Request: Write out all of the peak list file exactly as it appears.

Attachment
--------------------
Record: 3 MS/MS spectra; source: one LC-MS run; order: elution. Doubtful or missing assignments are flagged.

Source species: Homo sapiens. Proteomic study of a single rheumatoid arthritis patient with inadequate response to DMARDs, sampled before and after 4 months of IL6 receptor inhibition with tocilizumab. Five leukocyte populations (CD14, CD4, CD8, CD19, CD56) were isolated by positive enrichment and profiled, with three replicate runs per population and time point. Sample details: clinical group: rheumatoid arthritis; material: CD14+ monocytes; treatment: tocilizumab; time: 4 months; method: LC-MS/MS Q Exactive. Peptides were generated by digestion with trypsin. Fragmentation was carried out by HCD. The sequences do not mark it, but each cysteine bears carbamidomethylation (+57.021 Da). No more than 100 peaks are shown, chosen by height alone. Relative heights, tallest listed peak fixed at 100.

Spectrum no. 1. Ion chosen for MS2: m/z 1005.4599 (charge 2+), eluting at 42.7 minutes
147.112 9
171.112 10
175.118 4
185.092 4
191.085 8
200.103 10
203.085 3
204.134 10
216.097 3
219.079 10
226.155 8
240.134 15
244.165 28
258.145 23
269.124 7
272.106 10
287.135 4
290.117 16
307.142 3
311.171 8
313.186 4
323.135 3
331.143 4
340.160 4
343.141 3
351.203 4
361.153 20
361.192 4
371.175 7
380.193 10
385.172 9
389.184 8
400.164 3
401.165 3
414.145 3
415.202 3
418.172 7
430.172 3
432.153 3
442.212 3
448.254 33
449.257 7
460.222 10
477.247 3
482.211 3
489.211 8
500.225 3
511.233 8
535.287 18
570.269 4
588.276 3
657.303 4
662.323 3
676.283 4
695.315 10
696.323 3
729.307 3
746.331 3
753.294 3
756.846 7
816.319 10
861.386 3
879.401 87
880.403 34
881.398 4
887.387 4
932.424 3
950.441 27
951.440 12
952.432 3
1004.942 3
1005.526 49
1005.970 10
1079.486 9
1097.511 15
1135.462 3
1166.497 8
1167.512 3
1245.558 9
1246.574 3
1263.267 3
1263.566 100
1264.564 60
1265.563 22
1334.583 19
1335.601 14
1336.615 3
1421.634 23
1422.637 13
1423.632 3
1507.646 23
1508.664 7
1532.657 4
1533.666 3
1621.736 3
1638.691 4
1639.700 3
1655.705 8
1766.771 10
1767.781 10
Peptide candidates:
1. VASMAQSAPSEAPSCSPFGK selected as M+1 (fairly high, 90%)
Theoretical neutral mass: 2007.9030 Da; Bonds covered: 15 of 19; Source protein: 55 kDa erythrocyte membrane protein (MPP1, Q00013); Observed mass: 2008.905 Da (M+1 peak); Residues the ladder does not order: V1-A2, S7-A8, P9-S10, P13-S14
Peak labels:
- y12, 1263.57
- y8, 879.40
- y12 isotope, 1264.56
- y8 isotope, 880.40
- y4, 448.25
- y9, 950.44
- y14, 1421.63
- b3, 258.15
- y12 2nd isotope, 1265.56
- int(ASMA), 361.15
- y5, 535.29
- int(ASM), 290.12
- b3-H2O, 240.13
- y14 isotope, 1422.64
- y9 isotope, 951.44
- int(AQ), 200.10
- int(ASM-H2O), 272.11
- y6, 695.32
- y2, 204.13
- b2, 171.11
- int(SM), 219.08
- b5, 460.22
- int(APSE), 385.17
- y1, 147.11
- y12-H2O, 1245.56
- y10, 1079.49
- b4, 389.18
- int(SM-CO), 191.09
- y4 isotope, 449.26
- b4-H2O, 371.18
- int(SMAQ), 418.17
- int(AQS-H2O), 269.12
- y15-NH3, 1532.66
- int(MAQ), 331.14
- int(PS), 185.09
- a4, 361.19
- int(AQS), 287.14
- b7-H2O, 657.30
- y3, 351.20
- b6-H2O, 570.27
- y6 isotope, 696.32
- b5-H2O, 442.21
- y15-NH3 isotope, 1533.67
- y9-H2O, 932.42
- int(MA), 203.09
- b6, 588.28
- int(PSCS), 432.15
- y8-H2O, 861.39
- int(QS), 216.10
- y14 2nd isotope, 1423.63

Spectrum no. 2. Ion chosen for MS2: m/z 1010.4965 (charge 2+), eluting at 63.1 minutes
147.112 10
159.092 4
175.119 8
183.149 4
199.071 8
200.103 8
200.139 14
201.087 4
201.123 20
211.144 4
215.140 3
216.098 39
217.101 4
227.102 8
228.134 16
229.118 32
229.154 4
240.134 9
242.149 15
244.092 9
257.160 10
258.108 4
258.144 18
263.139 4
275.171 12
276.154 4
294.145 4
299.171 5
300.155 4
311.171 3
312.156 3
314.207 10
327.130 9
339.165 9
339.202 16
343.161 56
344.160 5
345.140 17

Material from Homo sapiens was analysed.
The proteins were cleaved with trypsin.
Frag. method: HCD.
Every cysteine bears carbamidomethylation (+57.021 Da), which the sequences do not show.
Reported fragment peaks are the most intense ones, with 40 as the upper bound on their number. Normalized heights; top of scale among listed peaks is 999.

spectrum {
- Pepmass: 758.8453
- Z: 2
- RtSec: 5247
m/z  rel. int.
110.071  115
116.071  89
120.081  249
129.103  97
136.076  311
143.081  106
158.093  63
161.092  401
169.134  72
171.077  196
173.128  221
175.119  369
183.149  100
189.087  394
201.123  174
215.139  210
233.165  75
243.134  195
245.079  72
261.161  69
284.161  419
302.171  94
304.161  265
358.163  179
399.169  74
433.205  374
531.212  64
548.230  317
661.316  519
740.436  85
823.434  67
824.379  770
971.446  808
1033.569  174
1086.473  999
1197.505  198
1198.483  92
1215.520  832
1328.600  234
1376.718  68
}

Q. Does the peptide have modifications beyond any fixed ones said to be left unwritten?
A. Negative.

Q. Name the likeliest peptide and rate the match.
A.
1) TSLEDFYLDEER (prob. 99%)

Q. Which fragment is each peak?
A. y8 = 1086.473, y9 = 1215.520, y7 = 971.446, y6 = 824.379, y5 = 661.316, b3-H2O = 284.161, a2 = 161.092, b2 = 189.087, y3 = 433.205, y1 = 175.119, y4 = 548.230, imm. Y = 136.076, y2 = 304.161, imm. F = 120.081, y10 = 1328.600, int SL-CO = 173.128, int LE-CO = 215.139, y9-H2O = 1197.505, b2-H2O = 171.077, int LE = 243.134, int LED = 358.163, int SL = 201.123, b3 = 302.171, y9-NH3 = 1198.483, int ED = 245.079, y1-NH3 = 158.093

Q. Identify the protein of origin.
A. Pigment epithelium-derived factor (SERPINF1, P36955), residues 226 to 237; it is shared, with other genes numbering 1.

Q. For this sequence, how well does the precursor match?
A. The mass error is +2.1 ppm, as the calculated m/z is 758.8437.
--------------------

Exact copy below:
Record: 3 MS/MS spectra; source: one LC-MS run; order: elution. Doubtful or missing assignments are flagged.

Source species: Homo sapiens. Proteomic study of a single rheumatoid arthritis patient with inadequate response to DMARDs, sampled before and after 4 months of IL6 receptor inhibition with tocilizumab. Five leukocyte populations (CD14, CD4, CD8, CD19, CD56) were isolated by positive enrichment and profiled, with three replicate runs per population and time point. Sample details: clinical group: rheumatoid arthritis; material: CD14+ monocytes; treatment: tocilizumab; time: 4 months; method: LC-MS/MS Q Exactive. Peptides were generated by digestion with trypsin. Fragmentation was carried out by HCD. The sequences do not mark it, but each cysteine bears carbamidomethylation (+57.021 Da). No more than 100 peaks are shown, chosen by height alone. Relative heights, tallest listed peak fixed at 100.

Spectrum no. 1. Ion chosen for MS2: m/z 1005.4599 (charge 2+), eluting at 42.7 minutes
147.112 9
171.112 10
175.118 4
185.092 4
191.085 8
200.103 10
203.085 3
204.134 10
216.097 3
219.079 10
226.155 8
240.134 15
244.165 28
258.145 23
269.124 7
272.106 10
287.135 4
290.117 16
307.142 3
311.171 8
313.186 4
323.135 3
331.143 4
340.160 4
343.141 3
351.203 4
361.153 20
361.192 4
371.175 7
380.193 10
385.172 9
389.184 8
400.164 3
401.165 3
414.145 3
415.202 3
418.172 7
430.172 3
432.153 3
442.212 3
448.254 33
449.257 7
460.222 10
477.247 3
482.211 3
489.211 8
500.225 3
511.233 8
535.287 18
570.269 4
588.276 3
657.303 4
662.323 3
676.283 4
695.315 10
696.323 3
729.307 3
746.331 3
753.294 3
756.846 7
816.319 10
861.386 3
879.401 87
880.403 34
881.398 4
887.387 4
932.424 3
950.441 27
951.440 12
952.432 3
1004.942 3
1005.526 49
1005.970 10
1079.486 9
1097.511 15
1135.462 3
1166.497 8
1167.512 3
1245.558 9
1246.574 3
1263.267 3
1263.566 100
1264.564 60
1265.563 22
1334.583 19
1335.601 14
1336.615 3
1421.634 23
1422.637 13
1423.632 3
1507.646 23
1508.664 7
1532.657 4
1533.666 3
1621.736 3
1638.691 4
1639.700 3
1655.705 8
1766.771 10
1767.781 10
Peptide candidates:
1. VASMAQSAPSEAPSCSPFGK selected as M+1 (fairly high, 90%)
Theoretical neutral mass: 2007.9030 Da; Bonds covered: 15 of 19; Source protein: 55 kDa erythrocyte membrane protein (MPP1, Q00013); Observed mass: 2008.905 Da (M+1 peak); Residues the ladder does not order: V1-A2, S7-A8, P9-S10, P13-S14
Peak labels:
- y12, 1263.57
- y8, 879.40
- y12 isotope, 1264.56
- y8 isotope, 880.40
- y4, 448.25
- y9, 950.44
- y14, 1421.63
- b3, 258.15
- y12 2nd isotope, 1265.56
- int(ASMA), 361.15
- y5, 535.29
- int(ASM), 290.12
- b3-H2O, 240.13
- y14 isotope, 1422.64
- y9 isotope, 951.44
- int(AQ), 200.10
- int(ASM-H2O), 272.11
- y6, 695.32
- y2, 204.13
- b2, 171.11
- int(SM), 219.08
- b5, 460.22
- int(APSE), 385.17
- y1, 147.11
- y12-H2O, 1245.56
- y10, 1079.49
- b4, 389.18
- int(SM-CO), 191.09
- y4 isotope, 449.26
- b4-H2O, 371.18
- int(SMAQ), 418.17
- int(AQS-H2O), 269.12
- y15-NH3, 1532.66
- int(MAQ), 331.14
- int(PS), 185.09
- a4, 361.19
- int(AQS), 287.14
- b7-H2O, 657.30
- y3, 351.20
- b6-H2O, 570.27
- y6 isotope, 696.32
- b5-H2O, 442.21
- y15-NH3 isotope, 1533.67
- y9-H2O, 932.42
- int(MA), 203.09
- b6, 588.28
- int(PSCS), 432.15
- y8-H2O, 861.39
- int(QS), 216.10
- y14 2nd isotope, 1423.63

Spectrum no. 2. Ion chosen for MS2: m/z 1010.4965 (charge 2+), eluting at 63.1 minutes
147.112 10
159.092 4
175.119 8
183.149 4
199.071 8
200.103 8
200.139 14
201.087 4
201.123 20
211.144 4
215.140 3
216.098 39
217.101 4
227.102 8
228.134 16
229.118 32
229.154 4
240.134 9
242.149 15
244.092 9
257.160 10
258.108 4
258.144 18
263.139 4
275.171 12
276.154 4
294.145 4
299.171 5
300.155 4
311.171 3
312.156 3
314.207 10
327.130 9
339.165 9
339.202 16
343.161 56
344.160 5
345.140 17

Material from Homo sapiens was analysed.
The proteins were cleaved with trypsin.
Frag. method: HCD.
Every cysteine bears carbamidomethylation (+57.021 Da), which the sequences do not show.
Reported fragment peaks are the most intense ones, with 40 as the upper bound on their number. Normalized heights; top of scale among listed peaks is 999.

spectrum {
- Pepmass: 758.8453
- Z: 2
- RtSec: 5247
m/z  rel. int.
110.071  115
116.071  89
120.081  249
129.103  97
136.076  311
143.081  106
158.093  63
161.092  401
169.134  72
171.077  196
173.128  221
175.119  369
183.149  100
189.087  394
201.123  174
215.139  210
233.165  75
243.134  195
245.079  72
261.161  69
284.161  419
302.171  94
304.161  265
358.163  179
399.169  74
433.205  374
531.212  64
548.230  317
661.316  519
740.436  85
823.434  67
824.379  770
971.446  808
1033.569  174
1086.473  999
1197.505  198
1198.483  92
1215.520  832
1328.600  234
1376.718  68
}

Q. Does the peptide have modifications beyond any fixed ones said to be left unwritten?
A. Negative.

Q. Name the likeliest peptide and rate the match.
A.
1) TSLEDFYLDEER (prob. 99%)

Q. Which fragment is each peak?
A. y8 = 1086.473, y9 = 1215.520, y7 = 971.446, y6 = 824.379, y5 = 661.316, b3-H2O = 284.161, a2 = 161.092, b2 = 189.087, y3 = 433.205, y1 = 175.119, y4 = 548.230, imm. Y = 136.076, y2 = 304.161, imm. F = 120.081, y10 = 1328.600, int SL-CO = 173.128, int LE-CO = 215.139, y9-H2O = 1197.505, b2-H2O = 171.077, int LE = 243.134, int LED = 358.163, int SL = 201.123, b3 = 302.171, y9-NH3 = 1198.483, int ED = 245.079, y1-NH3 = 158.093

Q. Identify the protein of origin.
A. Pigment epithelium-derived factor (SERPINF1, P36955), residues 226 to 237; it is shared, with other genes numbering 1.

Q. For this sequence, how well does the precursor match?
A. The mass error is +2.1 ppm, as the calculated m/z is 758.8437.